Common ground is something that people agree about even if they disagree about other things (Merriam-Webster, 2018). It can be an important objective of community engagement where there is strong disagreement or conflict between groups.
However, reaching common ground is not always an engagement objective. Sometimes it’s an unintentional bonus when engaging with groups with obviously opposed values and agendas.
We recently facilitated a meeting of two groups (residents and landowners) where the objectives were to present a new proposed development and understand the groups’ support for and objections to this development at a deeper level.
There was no specific objective for the two groups to reach consensus or find common ground, and in fact, given the history of the two groups this outcome seemed unlikely.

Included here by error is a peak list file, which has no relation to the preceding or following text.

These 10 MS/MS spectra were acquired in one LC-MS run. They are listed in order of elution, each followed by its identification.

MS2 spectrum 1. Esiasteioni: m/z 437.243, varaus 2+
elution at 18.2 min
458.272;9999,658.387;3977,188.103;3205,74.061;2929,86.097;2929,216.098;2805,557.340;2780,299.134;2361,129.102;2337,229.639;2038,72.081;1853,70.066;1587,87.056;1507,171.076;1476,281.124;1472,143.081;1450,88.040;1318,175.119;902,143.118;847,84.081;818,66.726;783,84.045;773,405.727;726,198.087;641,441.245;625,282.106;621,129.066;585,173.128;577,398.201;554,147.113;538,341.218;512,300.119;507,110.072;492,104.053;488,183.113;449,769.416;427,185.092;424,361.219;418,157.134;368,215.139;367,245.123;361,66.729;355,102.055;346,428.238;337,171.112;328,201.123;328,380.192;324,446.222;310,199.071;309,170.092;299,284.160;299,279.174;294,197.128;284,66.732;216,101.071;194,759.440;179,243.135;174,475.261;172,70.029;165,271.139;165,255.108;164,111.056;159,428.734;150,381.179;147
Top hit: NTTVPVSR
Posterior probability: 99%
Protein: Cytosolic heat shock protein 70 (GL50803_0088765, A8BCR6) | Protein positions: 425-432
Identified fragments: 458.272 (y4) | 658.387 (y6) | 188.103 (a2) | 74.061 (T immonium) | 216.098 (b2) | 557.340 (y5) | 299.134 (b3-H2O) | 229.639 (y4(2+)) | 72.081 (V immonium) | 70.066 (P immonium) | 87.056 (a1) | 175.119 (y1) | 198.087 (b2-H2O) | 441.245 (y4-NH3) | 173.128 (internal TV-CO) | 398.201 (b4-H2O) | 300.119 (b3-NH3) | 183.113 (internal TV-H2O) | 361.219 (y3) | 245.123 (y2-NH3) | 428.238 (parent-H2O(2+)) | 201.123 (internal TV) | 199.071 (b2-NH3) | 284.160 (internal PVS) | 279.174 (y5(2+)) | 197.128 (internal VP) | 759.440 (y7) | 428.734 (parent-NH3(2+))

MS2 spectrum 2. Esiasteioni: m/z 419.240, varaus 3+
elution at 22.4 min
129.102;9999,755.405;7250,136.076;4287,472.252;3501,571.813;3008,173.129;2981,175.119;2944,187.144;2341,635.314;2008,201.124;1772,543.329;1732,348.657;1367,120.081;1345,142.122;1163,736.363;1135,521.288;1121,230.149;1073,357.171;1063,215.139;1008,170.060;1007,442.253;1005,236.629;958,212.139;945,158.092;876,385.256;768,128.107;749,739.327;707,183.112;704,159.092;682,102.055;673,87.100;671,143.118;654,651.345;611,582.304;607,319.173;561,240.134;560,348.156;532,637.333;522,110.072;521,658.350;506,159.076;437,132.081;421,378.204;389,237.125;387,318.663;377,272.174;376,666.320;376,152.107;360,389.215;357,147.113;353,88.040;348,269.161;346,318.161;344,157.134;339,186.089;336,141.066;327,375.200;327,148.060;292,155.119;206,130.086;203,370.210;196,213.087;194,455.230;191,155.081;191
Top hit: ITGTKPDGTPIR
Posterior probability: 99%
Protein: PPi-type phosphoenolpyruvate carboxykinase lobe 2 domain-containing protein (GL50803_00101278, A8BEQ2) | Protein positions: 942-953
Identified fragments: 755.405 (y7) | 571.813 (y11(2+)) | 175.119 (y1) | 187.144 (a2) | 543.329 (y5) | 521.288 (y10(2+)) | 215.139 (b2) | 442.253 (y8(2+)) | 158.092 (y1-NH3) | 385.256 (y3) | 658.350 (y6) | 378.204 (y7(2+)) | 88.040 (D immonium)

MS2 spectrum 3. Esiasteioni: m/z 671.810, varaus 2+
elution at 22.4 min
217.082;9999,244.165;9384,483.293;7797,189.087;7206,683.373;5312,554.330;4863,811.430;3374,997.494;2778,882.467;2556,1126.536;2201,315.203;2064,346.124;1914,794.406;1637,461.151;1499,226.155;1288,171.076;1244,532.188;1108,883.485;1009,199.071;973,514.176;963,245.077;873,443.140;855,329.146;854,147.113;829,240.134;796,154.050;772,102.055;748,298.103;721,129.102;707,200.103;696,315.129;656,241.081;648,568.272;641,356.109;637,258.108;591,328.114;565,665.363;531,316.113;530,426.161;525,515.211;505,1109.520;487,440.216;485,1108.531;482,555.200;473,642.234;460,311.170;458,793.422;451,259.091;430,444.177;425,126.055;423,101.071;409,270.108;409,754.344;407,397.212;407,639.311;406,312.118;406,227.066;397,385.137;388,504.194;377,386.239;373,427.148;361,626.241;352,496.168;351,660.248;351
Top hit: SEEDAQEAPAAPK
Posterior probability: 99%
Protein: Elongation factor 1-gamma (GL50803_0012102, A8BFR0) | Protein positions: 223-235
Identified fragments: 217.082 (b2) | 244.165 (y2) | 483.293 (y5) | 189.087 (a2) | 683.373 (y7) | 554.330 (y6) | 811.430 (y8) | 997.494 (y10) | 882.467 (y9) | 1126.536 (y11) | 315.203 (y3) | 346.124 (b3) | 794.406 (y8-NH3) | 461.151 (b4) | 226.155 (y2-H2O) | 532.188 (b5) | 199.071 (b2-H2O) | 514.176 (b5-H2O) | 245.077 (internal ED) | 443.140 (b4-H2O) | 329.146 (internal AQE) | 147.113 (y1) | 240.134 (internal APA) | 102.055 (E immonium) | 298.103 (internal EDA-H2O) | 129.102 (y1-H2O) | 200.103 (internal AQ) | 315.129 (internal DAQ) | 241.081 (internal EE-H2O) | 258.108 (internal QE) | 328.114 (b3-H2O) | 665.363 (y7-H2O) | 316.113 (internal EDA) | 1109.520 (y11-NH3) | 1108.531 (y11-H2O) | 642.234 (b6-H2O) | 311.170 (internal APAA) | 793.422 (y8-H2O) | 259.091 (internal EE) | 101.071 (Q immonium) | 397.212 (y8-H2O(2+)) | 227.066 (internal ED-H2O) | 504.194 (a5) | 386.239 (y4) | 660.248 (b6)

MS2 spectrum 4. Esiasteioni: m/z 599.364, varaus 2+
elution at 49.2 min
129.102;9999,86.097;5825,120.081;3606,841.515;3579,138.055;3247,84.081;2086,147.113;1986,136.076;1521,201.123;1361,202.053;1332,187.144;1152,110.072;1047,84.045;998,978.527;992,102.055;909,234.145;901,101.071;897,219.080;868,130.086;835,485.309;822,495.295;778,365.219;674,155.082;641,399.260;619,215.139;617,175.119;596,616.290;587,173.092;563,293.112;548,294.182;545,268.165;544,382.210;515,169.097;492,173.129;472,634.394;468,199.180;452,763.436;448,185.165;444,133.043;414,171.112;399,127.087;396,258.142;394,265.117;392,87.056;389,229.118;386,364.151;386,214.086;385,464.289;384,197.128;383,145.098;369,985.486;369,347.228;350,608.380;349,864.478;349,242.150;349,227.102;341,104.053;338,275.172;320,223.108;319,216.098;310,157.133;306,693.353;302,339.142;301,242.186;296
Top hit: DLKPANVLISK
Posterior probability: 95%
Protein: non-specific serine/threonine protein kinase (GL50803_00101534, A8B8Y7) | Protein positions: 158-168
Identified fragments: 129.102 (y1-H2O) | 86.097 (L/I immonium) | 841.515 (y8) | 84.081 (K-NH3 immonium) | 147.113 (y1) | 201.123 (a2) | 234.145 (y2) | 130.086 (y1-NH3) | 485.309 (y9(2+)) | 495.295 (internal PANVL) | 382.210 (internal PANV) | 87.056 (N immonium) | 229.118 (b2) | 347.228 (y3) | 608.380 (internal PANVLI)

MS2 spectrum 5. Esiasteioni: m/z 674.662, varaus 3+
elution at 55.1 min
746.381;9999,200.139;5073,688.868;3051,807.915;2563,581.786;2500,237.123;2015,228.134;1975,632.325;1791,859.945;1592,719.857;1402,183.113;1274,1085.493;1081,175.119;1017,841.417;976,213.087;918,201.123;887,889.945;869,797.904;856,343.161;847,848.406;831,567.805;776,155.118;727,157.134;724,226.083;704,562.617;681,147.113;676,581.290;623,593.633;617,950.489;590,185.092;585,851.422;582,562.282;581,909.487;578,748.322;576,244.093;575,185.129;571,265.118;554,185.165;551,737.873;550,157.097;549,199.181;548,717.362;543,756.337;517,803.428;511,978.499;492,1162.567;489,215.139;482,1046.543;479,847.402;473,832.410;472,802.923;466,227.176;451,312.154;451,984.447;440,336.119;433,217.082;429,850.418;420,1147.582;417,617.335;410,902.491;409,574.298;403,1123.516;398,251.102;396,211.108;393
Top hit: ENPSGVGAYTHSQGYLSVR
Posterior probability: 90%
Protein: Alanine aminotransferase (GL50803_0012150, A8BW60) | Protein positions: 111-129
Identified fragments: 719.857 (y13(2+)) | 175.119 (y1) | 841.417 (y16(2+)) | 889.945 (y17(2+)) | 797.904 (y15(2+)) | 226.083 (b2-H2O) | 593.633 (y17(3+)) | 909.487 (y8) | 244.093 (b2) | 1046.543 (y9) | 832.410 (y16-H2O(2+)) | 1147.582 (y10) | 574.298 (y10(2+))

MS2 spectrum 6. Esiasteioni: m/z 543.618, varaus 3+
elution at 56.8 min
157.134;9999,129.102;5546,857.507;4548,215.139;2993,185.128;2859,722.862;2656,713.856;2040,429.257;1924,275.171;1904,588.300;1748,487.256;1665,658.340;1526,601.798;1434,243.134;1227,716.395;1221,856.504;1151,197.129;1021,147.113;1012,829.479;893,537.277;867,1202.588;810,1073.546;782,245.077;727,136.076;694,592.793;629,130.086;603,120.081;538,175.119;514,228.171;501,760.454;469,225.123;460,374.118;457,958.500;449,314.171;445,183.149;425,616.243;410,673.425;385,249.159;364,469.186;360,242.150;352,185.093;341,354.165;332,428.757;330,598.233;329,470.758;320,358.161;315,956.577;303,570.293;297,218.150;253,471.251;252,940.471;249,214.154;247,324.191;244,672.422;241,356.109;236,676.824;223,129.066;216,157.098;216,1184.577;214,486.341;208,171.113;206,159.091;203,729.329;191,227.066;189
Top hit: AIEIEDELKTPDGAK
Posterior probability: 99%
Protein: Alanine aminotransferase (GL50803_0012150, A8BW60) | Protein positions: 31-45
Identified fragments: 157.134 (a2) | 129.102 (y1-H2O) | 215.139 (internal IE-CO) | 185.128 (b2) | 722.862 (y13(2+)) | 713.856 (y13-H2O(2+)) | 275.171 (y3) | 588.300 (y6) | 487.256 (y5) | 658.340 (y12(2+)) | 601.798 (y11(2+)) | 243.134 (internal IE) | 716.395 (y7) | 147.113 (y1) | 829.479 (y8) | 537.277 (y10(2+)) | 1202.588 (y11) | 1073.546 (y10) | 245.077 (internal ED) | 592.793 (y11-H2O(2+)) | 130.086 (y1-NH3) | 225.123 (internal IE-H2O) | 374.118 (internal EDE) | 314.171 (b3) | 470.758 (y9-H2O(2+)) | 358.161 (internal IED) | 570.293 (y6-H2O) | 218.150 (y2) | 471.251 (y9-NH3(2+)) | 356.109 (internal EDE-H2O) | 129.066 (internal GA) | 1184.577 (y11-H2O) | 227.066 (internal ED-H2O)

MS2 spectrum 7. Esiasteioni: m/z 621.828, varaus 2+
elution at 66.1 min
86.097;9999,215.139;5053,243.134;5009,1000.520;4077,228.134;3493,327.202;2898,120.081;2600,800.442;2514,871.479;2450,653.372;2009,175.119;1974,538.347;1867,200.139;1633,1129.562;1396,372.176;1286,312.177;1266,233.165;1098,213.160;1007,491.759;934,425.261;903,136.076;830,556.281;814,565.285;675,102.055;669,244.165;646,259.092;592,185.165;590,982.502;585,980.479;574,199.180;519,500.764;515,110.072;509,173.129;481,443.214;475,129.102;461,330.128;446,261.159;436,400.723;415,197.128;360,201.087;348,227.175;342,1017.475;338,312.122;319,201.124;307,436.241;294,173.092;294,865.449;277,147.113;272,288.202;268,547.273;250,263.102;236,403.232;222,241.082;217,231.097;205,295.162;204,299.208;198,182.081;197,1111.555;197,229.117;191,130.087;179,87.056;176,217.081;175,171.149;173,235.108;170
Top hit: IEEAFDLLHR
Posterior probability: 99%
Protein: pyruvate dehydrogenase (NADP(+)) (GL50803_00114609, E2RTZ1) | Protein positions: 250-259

However, during the course of the meeting, something amazing happened. One of the residents shared a personal story of the negative impacts the unfinished development was having on their health and wellbeing. It was a truly courageous moment to witness and there were a few tears from those in the room with similar experiences.
One of the other group members responded by acknowledging that although they didn’t agree with all aspects of the new proposed development they understood the groups’ struggles and also wanted the new development to deliver solutions to improve the lives of this group.
The two groups had reached a sense of common ground. They had a shared level of understanding and awareness of the needs and perceptions of both sides. This outcome created an environment where there was more willingness to listen, communicate and be supportive.
When people understand each other, there can be unexpected and beneficial outcomes. In this case the contribution made by the groups provided greater insights and the client was able to move forward with their engagement in a more positive light.